In a sense, being on this side (the creator’s side), demystifies the text. You or my mother might analyse a shot’s lighting in a particular way, but as an actor you will know the hours of planning and logistics and location issues that have gone into capturing that one moment where the amount of natural light is just right. When you’re entering this world of movies, you might be a scholar. But once you’re making movies of your own you’re also a small businessman. You start seeing this aspect as well: for me this was the biggest change.
A lot of your colleagues feel that the Boycott Bollywood calls are hurting their films, that the resultant loss in revenue is affecting everybody involved in the filmmaking process. What is your view on this?
I think the popular narrative around #BoycottBollywood is a bit skewed, a little exaggerated. It’s not capturing the whole picture. I agree with you that it’s a moment of disruption for the film industry, specifically theatre. But that disruption is happening in the modes of distribution, in the way the streaming experience and pandemic-induced closures have changed viewers’ preferences and priorities. Streaming is becoming the most dominant mode of distribution today and producers no longer earn all of their money from the box office. So I don’t see films bleeding just because of a boycott call, I see an industry adapting to new economic realities.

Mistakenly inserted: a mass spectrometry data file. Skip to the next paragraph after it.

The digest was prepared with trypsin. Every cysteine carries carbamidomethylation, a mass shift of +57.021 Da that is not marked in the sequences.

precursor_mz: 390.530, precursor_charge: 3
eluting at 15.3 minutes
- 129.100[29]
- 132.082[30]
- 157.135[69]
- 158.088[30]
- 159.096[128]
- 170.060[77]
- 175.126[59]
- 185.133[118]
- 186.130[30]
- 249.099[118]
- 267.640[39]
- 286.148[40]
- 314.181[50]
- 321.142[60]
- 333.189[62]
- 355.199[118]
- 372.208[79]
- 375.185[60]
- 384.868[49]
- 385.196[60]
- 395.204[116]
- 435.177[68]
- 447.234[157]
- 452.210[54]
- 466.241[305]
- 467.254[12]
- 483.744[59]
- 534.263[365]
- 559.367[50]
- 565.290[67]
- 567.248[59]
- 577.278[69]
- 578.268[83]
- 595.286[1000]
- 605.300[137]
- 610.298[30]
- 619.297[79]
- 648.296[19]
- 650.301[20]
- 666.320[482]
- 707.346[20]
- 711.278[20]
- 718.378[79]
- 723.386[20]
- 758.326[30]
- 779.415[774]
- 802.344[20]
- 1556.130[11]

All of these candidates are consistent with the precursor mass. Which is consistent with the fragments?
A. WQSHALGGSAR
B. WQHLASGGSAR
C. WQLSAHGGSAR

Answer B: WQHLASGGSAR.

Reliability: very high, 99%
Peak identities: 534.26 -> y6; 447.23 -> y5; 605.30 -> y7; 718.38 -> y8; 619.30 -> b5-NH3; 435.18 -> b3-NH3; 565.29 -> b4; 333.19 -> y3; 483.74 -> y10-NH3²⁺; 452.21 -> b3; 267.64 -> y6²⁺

Also, in these last 10 months we’ve had five box office hits, which nobody seems to talk about: Sooryavanshi, Gangubai Kathiawadi, Jugjugg Jeeyo, Bhool Bhulaiyaa 2 and Ek Villain Returns. All these films made all of their money back at the box office; why aren’t we talking about that? I feel that part of the “Boycott Bollywood” hysteria is driven by an electronic media (and social media) that’s always hungry for the next sensational headline.
Since you bring up social media, how do you view this Twitter phenomenon? It is tempting to see the current animus against Bollywood as part of the same process that drove the “Justice for SSR” campaign following Sushant Singh Rajput’s death.